God has placed us here as a family to be salt and light.  If we “bubble wrap” ourselves and our kids, we are making a mistake.  Jesus was called “friend of sinners”.  He didn’t get that title by withdrawing in isolation.  At the same time, I think it is safe to say that Christ was not influenced by the sin He encountered.  While there is danger in being legalistic, of imposing our gray area views on others, or becoming boastful about what we do or don’t do, I think our greater danger is going the other direction.  We hear much advice about engaging the culture.  Unfortunately, I fear much of our cultural engagement is taking place around the culture’s sewer.  Is our effort to relate just an excuse to conform?

The New Testament has plenty to say about not conforming to this world.  We demonstrate and offer a radically different option to our unbelieving friends than the life they are now living.  We are radically different, not because we are better, but because we have been rescued to a new life.

How different is the rescued life?  I Peter 4:3-5 says, “For the time already past is sufficient for you to have carried out the desire of the Gentiles, having pursued a course of sensuality, lusts, drunkenness, carousals, drinking parties and abominable idolatries.  And in all this, they are surprised that you do not run with them into the same flood of dissipation, and they malign you; but they shall give account to Him who is ready to judge the living and the dead.”

The time for sin is “past”.  The time for the practice of sin is in the rear view mirror for the rescued believer.  Could there be any more accurate description of our entertainment culture than we see here in verse 3?  God says run away from these sins of our past, not continue to participate.  Our unbelieving friends should be “surprised” (vs 4) by our refusal to participate.  Why?  Because it is so rare.  Are people surprised by how we parent?  Are people surprised by how we spend our money?  Are people surprised by our refusal to join the gossip and complaining in our workplace?  Are people surprised by what we feed our minds?  This is where we often lose our impact.  Sadly, our Christian life is not surprising.  Let your life be a surprise by your radical identification with Christ.

Surprise the world around you by refusing to “run into the flood of dissipation” that is our current culture’s mentality and be prepared for rejection as “they malign you.”  Stand firm, even if it offends, if it is for the cause of Christ.  Do not offend by being obnoxious, by being angry, by being judgmental.  There is no blessing in that.  And rest in the judgment of Christ.  After all, “He who is ready to judge the living and the dead” is the one we seek to please above all others.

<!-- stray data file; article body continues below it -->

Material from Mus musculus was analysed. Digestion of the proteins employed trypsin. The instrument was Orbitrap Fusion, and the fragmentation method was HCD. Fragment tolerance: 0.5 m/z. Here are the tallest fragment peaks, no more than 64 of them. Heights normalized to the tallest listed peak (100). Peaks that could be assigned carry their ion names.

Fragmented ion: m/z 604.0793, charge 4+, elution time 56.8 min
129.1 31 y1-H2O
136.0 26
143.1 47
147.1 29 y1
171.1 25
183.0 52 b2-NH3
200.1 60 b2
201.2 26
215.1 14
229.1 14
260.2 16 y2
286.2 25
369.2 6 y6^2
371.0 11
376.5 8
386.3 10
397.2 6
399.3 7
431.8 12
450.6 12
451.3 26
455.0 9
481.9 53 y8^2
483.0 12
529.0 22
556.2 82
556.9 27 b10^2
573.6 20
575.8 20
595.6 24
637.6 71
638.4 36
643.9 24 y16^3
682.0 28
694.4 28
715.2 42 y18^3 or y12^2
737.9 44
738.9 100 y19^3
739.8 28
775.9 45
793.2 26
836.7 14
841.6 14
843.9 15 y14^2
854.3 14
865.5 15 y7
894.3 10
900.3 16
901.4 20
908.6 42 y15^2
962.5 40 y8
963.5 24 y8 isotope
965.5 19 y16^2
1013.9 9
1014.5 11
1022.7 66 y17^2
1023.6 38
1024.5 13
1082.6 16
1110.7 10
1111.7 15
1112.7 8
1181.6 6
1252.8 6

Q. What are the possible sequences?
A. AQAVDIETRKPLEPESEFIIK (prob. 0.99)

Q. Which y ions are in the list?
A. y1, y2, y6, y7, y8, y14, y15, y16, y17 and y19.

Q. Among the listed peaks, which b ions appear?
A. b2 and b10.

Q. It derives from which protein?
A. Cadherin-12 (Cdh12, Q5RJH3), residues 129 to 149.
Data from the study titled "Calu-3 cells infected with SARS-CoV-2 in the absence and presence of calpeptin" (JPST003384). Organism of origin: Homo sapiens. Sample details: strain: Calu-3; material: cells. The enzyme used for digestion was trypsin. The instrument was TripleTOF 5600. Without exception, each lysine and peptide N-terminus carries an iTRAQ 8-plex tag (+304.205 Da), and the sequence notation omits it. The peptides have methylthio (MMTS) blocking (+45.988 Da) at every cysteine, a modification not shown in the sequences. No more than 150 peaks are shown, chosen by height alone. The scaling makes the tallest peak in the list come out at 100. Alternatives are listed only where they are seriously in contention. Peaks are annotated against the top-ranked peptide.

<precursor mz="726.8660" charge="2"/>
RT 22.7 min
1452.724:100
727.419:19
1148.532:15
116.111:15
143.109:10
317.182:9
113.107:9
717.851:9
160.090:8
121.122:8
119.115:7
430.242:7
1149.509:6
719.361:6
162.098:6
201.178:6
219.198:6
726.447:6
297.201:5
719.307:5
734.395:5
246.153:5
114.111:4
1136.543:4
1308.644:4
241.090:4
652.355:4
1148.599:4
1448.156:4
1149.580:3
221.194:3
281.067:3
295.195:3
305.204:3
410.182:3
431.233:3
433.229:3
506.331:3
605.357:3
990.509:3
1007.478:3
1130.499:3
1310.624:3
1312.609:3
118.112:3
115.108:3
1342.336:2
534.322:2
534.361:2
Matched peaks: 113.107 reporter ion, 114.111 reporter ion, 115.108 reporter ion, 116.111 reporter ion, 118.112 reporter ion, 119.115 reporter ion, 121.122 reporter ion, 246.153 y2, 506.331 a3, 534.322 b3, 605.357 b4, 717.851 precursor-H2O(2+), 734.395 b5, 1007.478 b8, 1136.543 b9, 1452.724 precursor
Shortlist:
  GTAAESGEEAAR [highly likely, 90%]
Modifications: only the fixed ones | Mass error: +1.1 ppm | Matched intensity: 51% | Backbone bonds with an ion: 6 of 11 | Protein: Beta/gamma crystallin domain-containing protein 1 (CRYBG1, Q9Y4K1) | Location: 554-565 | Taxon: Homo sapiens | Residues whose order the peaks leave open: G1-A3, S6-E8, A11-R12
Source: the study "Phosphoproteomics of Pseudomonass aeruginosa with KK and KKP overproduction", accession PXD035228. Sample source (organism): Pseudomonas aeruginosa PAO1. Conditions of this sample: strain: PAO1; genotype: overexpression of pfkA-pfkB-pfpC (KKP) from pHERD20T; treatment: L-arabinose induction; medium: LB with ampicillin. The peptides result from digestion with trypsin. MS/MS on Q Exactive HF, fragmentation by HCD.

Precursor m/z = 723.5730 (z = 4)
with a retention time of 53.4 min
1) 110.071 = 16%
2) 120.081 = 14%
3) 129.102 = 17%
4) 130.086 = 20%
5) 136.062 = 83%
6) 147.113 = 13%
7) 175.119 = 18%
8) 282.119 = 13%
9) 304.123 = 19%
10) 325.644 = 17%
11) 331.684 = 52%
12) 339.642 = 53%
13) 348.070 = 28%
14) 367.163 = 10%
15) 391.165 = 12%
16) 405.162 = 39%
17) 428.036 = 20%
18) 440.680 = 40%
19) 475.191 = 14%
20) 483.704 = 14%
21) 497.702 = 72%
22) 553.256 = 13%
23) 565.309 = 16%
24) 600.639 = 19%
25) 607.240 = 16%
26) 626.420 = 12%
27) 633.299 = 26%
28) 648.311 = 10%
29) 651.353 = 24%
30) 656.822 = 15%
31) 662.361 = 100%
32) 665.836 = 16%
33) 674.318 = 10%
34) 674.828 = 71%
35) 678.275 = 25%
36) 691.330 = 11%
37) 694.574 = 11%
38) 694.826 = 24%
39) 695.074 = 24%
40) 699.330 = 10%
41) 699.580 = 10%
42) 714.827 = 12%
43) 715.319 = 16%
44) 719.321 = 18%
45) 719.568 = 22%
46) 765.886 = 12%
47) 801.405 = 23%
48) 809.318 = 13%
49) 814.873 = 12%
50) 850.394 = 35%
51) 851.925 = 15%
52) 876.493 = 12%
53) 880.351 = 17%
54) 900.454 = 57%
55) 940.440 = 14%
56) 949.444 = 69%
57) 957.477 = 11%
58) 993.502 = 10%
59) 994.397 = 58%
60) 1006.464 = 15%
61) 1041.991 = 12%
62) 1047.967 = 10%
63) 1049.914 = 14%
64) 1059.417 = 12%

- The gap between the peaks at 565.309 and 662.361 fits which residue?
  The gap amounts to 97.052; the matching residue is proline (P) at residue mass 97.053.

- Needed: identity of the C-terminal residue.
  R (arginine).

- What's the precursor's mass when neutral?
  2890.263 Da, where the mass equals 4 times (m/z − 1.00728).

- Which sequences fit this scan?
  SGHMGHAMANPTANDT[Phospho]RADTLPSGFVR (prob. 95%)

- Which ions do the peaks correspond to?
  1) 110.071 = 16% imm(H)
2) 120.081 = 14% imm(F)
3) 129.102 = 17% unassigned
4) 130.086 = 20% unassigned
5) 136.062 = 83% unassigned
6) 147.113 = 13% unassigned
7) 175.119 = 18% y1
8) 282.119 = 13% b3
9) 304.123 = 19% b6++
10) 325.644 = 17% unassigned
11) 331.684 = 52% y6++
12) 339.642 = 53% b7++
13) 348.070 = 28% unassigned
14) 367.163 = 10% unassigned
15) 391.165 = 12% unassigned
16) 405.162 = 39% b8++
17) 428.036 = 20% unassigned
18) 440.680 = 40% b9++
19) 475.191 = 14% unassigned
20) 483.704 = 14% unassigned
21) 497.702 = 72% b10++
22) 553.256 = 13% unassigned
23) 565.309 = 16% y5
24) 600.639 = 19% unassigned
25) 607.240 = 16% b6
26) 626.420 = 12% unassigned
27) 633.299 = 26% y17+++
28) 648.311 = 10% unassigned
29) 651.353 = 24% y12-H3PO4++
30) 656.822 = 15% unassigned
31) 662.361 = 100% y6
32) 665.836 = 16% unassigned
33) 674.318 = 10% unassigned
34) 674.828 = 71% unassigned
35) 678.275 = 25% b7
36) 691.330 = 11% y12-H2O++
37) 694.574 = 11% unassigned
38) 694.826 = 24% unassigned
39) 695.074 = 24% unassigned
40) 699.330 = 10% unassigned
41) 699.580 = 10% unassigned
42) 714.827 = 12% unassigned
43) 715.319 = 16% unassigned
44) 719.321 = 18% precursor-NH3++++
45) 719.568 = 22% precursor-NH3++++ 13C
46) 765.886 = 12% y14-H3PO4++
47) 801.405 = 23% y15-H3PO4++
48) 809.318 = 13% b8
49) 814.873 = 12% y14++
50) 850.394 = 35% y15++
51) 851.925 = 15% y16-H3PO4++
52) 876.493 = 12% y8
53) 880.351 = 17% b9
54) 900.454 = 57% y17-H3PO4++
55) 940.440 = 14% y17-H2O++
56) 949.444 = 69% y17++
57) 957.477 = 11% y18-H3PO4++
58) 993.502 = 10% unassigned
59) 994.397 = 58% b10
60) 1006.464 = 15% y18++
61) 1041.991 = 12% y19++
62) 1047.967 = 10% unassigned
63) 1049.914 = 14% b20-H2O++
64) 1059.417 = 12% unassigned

May holiness be the adornment of your house.

Facing Adversity

The blessing of adversity is not an oxymoron.  The goal of these posts on prosperity and adversity is not to depress us.  The promise of adversity is not for us to adopt an Eeyore-like attitude of “woe is me,” looking for the negative in every event and relationship.  It is also not about bringing on adversity needlessly by being obnoxious, offensive, etc.  Adversity will have no trouble finding us when we follow the path God has laid out for us.

The goal is to develop joy in the face of adversity.  It sounds difficult, and it is without the supernatural resources we have in Christ Jesus.  Being joined with Christ in His death is our power and following the example of His joy is our strength.  “Fixing our eyes on Jesus, the author and perfecter of faith, who for the joy set before Him endured the cross, despising the shame, and has sat down at the right hand of the throne of God.  For consider Him who has endured such hostility by sinners against Himself, so that you will not grow weary and lose heart” (Heb 12:2-3).  What I have been trying to say is this, “Don’t be surprised by adversity” and “don’t grow weary and lose heart” under its weight.  Instead, embrace adversity with the resources of the supernatural Christian life as being part and parcel with our current kingdom experience.  May you be strengthened by it.